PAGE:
Jewish World Review Sept. 14, 2005 / 10 Elul,
FEMA versus Wal-Mart
Whatever later investigation may turn up about the mistakes of
the Federal Emergency Management Agency (FEMA) in New Orleans, it is
unlikely to show the shrill charges of "racism" to be anything other than
reckless political rhetoric.
FEMA has bungled other emergencies where most of the victims
were white and in previous administrations. Like many government
bureaucracies, FEMA is an equal-opportunity bungler.
Many people who think that government is the answer to our
problems do not bother to check out the evidence. But it can be eye-opening
to compare how private businesses responded to hurricane Katrina and how
local, state and national governments responded.
Well before Katrina reached New Orleans, when it was still just
a tropical depression off the coast of Florida, Wal-Mart was rushing
electric generators, bottled water, and other emergency supplies to its
distribution centers along the Gulf coast.
Nor was Wal-Mart unique. Federal Express rushed 100 tons of
supplies into the stricken area after Katrina hit. State Farm Insurance sent
in a couple of thousand special agents to expedite disaster claims. Other
businesses scrambled to get their goods or services into the area.
Meanwhile, laws prevent the federal government from coming in
without the permission or a request from state or local authorities.
Unfortunately, the mayor of New Orleans and the governor of Louisiana are of
a different party than President Bush, which may have something to do with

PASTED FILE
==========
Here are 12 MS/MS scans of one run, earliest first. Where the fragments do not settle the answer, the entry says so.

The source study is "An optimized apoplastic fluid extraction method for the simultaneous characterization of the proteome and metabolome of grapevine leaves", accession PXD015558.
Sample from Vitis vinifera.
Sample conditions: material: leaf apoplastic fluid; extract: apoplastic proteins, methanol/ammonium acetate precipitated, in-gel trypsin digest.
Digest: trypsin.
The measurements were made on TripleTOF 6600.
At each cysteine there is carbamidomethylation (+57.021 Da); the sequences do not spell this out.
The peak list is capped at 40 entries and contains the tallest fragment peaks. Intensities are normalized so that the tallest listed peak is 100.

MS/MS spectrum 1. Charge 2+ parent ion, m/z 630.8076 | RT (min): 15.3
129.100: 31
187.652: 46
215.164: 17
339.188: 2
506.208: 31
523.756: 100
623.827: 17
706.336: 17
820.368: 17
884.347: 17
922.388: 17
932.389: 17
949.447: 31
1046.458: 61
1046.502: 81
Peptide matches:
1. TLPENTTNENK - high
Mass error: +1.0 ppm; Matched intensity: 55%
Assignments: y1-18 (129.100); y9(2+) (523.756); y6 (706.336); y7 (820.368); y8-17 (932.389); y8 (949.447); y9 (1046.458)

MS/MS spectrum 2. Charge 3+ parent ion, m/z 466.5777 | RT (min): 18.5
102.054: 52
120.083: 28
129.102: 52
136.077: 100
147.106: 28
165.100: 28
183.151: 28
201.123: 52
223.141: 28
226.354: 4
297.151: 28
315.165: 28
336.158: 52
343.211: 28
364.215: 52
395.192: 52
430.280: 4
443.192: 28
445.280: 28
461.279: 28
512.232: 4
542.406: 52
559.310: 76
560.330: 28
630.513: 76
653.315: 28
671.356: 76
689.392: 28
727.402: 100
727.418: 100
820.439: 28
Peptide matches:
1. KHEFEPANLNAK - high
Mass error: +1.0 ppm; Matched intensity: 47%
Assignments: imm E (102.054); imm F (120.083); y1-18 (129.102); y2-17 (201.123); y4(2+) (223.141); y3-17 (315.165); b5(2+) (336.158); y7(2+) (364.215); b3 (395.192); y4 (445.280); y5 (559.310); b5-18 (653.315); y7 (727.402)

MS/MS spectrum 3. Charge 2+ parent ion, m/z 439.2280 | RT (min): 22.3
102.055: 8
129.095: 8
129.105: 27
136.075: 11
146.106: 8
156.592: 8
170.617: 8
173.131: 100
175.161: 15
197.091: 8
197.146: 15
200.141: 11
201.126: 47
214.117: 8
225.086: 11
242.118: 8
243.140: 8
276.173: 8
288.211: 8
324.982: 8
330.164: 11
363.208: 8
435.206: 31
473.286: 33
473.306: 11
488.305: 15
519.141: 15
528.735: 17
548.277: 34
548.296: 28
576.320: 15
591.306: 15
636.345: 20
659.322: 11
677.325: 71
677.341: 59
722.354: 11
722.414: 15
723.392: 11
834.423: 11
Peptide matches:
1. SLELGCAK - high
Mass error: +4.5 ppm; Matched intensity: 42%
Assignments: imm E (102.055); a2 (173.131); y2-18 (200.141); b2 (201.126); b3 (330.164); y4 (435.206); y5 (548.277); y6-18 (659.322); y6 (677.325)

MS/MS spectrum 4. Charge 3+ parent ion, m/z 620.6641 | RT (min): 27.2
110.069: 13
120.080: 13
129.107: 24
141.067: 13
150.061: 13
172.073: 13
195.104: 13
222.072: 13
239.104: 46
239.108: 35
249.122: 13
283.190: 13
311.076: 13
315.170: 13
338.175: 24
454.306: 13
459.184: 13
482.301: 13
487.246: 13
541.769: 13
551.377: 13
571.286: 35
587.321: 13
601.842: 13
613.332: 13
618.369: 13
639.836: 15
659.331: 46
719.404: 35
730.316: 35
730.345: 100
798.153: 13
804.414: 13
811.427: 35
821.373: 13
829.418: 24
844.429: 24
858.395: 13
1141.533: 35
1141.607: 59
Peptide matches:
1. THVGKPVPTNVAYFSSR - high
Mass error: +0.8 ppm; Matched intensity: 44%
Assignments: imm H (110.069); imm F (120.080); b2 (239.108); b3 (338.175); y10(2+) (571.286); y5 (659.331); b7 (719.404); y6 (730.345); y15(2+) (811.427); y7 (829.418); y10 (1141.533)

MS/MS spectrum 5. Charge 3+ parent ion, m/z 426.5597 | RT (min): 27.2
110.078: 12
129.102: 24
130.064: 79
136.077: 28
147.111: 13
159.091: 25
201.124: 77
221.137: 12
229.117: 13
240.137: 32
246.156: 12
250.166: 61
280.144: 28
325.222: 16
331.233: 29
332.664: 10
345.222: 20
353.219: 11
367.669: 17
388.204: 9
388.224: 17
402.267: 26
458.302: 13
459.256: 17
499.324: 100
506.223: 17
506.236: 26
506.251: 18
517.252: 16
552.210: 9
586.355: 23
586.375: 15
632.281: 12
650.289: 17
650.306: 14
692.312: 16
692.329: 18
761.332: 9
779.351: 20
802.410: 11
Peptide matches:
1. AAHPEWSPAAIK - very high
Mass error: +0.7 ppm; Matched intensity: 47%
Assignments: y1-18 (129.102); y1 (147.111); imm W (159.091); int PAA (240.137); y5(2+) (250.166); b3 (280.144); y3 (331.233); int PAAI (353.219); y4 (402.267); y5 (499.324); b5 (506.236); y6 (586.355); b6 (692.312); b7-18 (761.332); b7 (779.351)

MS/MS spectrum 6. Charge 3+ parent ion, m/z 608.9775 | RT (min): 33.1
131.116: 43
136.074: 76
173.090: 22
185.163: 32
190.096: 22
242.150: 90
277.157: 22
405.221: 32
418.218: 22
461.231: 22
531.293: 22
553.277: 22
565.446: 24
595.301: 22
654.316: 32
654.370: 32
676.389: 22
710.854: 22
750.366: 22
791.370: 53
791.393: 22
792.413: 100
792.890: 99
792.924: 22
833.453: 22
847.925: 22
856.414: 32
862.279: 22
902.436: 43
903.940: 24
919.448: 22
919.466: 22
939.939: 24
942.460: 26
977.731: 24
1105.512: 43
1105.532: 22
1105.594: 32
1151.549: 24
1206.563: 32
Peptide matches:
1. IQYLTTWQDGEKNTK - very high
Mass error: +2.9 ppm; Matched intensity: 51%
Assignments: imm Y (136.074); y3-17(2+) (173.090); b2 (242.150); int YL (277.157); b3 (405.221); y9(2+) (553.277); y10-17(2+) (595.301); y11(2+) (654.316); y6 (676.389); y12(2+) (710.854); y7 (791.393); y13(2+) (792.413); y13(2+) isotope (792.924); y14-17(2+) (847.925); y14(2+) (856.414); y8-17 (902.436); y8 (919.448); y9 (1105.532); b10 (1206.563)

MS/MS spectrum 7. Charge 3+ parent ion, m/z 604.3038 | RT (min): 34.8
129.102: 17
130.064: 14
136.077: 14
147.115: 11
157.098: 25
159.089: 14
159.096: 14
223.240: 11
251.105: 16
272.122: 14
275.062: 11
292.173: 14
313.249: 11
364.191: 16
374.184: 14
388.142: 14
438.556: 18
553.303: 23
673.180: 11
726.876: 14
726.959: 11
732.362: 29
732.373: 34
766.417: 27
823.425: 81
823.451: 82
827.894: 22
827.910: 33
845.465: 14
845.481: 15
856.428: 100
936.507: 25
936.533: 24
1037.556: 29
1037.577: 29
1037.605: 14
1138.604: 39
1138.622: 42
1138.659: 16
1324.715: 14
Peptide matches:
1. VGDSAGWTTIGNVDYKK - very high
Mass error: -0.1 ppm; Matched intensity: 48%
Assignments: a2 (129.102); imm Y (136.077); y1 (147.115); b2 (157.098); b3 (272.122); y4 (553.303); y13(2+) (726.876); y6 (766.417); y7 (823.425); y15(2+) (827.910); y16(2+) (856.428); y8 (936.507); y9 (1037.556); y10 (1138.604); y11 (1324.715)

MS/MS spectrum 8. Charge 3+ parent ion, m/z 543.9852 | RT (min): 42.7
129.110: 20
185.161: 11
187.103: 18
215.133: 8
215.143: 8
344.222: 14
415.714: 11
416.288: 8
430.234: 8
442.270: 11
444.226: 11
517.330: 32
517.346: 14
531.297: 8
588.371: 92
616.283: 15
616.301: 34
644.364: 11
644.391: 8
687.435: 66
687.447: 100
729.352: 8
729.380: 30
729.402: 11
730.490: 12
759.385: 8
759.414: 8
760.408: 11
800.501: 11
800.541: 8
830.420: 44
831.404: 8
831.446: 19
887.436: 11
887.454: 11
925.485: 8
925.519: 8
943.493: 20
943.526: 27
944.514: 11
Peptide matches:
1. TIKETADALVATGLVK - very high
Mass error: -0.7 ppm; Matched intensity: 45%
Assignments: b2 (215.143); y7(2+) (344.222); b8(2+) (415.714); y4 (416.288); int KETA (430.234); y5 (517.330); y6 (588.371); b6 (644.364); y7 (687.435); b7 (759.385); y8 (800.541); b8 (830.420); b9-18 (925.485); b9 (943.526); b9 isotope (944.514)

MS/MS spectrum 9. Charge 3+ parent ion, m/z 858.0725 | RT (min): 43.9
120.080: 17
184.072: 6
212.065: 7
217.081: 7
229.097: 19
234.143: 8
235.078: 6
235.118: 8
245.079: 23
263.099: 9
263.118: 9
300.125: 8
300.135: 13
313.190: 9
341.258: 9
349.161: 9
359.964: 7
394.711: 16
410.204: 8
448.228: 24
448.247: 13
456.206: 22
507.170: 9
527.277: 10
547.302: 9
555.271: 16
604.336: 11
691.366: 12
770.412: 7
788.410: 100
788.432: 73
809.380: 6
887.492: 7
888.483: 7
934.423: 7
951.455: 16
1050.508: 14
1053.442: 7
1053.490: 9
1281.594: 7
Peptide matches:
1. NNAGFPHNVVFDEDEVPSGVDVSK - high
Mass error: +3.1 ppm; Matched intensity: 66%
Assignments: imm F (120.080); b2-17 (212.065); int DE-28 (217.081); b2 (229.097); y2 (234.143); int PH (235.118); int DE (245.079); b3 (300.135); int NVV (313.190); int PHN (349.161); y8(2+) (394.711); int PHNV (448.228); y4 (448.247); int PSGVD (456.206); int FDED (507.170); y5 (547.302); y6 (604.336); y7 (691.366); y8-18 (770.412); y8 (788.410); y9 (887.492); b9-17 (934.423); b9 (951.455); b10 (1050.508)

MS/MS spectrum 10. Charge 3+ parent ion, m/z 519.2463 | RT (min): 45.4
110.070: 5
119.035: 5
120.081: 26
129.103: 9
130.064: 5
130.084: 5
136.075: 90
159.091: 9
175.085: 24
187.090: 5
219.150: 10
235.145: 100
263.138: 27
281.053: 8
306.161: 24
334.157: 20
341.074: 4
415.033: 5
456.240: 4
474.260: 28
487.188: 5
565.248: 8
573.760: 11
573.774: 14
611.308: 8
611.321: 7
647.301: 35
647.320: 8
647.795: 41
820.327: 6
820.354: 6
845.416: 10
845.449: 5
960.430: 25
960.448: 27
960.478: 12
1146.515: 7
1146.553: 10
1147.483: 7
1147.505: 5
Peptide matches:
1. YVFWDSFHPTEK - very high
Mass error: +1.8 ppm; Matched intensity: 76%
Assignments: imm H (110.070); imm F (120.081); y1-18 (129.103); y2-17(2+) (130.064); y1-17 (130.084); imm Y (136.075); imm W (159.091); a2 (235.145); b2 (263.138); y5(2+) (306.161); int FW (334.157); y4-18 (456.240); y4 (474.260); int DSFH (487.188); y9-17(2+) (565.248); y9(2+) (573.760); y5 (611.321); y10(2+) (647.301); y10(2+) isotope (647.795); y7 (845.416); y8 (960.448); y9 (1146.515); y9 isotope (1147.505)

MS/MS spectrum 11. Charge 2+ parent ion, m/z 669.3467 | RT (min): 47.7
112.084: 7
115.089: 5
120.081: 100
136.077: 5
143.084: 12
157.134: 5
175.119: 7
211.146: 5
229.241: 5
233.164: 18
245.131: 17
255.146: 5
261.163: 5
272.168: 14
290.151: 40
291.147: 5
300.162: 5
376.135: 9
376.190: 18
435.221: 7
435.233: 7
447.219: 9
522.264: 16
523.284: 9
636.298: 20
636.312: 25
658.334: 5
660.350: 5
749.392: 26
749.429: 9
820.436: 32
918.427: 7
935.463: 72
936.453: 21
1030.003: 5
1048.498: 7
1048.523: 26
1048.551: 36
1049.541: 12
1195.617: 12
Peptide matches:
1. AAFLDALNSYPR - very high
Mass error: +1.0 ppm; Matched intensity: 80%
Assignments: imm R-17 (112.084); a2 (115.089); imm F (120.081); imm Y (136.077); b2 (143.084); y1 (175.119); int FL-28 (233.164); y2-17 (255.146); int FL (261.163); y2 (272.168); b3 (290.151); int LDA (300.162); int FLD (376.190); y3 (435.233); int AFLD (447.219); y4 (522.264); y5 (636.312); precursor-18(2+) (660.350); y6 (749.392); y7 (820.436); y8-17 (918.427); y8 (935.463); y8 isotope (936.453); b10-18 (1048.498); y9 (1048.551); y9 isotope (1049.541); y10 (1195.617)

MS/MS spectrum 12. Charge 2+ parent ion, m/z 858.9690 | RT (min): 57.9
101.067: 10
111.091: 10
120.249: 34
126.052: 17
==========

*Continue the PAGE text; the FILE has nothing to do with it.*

their initial reluctance to have him come in and get political credit.
In the end, there was no political credit for anybody. There was
just finger-pointing and the blame game.
Politics is only one of a number of reasons why governments are
not the best handlers of many emergencies. Nor is the United States unique
in this respect.
A few years ago, more than a hundred Russian sailors paid with
their lives for their government's reluctance to accept an offer from the
U.S. government to have our navy rescue the crew of a Russian submarine that
was trapped under water. How would it look to the world if the American navy
could save Russians who could not be saved by their own navy?
Public outrage within Russia after that episode caused the
Russian government more recently to allow British naval experts to carry out
a rescue of Russian navy men trapped under water in another submarine.
Sheer bureaucracy can slow down emergency help. It is not
uncommon, when there are famines, for food shipments from other countries to
sit spoiling on the docks, while people are dying of starvation in the
interior, because the food is not being moved fast enough to reach them in
Back in 2001, refugees from the war in Afghanistan were dying of
starvation while aid workers were completing paperwork before distributing
food to them. During the tsunami in Southeast Asia this year, supplies of
food, medicine and other necessities from abroad piled up at airports.
In both emergency times and normal times, governments have
different incentives than private businesses. More fundamentally, human
beings will usually do more for their own benefit than for the benefit of
others. The desire to make money usually gets people in gear faster than the
desire to help others.
This is not true of everybody. Virtually nothing is true of
everybody. We rightly honor those who do their utmost to help others, in
part because not everyone acts that way.
It would undoubtedly be a better world if we all loved our
neighbors as we love ourselves and acted accordingly.
But in the real world that we actually live in, the question is
what set of incentives has the better track record for getting the job
done and especially getting the job done promptly when time can be the
difference between life and death.
The country does not have one dime more resources available when
those resources are channeled through government. The resources are just
handled less effectively by government and dispensed in an indiscriminate
way that encourages people to continue locating in the known path of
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